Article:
First positive case of COVID-19 confirmed in Barton County
The Barton County Health Department reported the first confirmed positive case of coronavirus disease 19 (COVID-19) in Barton County. Testing was confirmed on Monday, March 30 at 11 a.m.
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Soil conservation and weed control - part II
Dr. Victor Martin

Rain, Rain, and more rain. This is written this past Thursday and more rain likely fell. On the plus side we definitely have a full soil profile and definitely enough moisture for the wheat crop. On the negative side plating is further delayed and the corn planting date for insurance has passed. Is a decent corn crop possible? Yes. But a producer should trade for a shorter maturing corn, especially if planning on planting wheat this fall. The area is still okay for soybeans and grain sorghum but planting as soon as possible is necessary. The biggest problems for the 2019 wheat crop are lodging, certain areas with hail damage and leaf diseases. First cutting alfalfa has been a struggle so far but the rains and cool weather have aided with insect control. Now on to today’s topic – soil conservation.

We will deal with wind erosion next week. It is obvious to anybody driving around the countryside looking at cultivated fields or our creeks/rivers that water erosion has taken place. You can see rills and even small gullies, soil accumulated at the bottom of soils and very muddy water. How can producers minimize and hopefully eliminate water erosion?

• Most importantly minimize or eliminate tillage to allow for the development of a stable soil structure and to allow residue to accumulate on the soil surface. The residue absorbs the impact energy of the rainfall and prevents soil detachment. It also slows the water down and prevents flow and greater infiltration into the soil. A stable soil structure increases the number and size of continuous soil pores which also increases infiltration.

• Anything a producer can do to increase organic matter help content in the soil will increase water holding capacity and increase infiltration capacity. This includes reducing tillage, cover crops, and animal manures.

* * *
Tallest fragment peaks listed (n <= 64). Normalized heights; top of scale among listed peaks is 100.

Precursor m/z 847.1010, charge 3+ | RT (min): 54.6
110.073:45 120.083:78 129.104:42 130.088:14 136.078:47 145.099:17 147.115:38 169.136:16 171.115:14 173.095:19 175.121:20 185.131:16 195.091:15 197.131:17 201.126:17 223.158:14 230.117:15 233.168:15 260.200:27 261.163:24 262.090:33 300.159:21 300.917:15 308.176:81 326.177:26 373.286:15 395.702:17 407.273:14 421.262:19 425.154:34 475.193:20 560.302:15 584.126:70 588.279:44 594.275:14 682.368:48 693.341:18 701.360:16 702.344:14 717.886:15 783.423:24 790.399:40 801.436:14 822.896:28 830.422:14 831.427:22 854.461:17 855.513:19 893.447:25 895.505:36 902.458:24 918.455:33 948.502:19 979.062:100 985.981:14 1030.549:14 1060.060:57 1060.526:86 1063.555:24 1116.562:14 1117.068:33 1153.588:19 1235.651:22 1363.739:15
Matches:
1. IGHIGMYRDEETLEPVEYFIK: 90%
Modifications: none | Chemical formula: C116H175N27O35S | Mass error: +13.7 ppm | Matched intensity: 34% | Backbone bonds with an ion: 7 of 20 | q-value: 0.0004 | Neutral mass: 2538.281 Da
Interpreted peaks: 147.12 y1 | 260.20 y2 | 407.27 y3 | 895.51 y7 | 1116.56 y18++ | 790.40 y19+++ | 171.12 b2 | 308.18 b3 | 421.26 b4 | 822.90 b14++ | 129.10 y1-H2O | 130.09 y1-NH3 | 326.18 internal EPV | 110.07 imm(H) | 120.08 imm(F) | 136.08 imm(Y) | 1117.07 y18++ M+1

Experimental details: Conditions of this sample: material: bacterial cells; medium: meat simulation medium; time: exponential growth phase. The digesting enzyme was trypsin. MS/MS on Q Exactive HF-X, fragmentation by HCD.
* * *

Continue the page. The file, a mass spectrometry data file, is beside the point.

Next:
• On sloping land, a producer can do several things. First plant on the contour of the land, not against it. Terraces, built up portions of soil along the contour, catch the soil if it is moving and decreases the length of slope to keep the soil from moving off-site. Finally, if there are depressions and/or swales, often the best thing to do is put them into grass and use them as a waterway. Some steeper ground may be better suited to permanent pasture or a crop such as alfalfa.

• On small slopes, plant perpendicular to the slope. The rows act as little breaks to interrupt the flow.

• Near bodies of water such as creeks, rivers, or even ponds. Plant buffer strips of permanent vegetation such as perennial grasses to stop the soil and even chemical runoff from entering the water. These can in many cases be used for hay.

• As much as is practical, keep actively growing vegetation present to help hold soil in place, absorb rainfall impact energy, and add organic matter to the soil.

One last caveat. Erosion is a natural process occurring long before human beings were on the Earth. It becomes a problem when humans accelerate erosion and erosion is greater than soil formation.

Dr. Victor L. Martin is the agriculture instructor/coordinator for Barton Community College. He can be reached at 620-792-9207, ext. 207.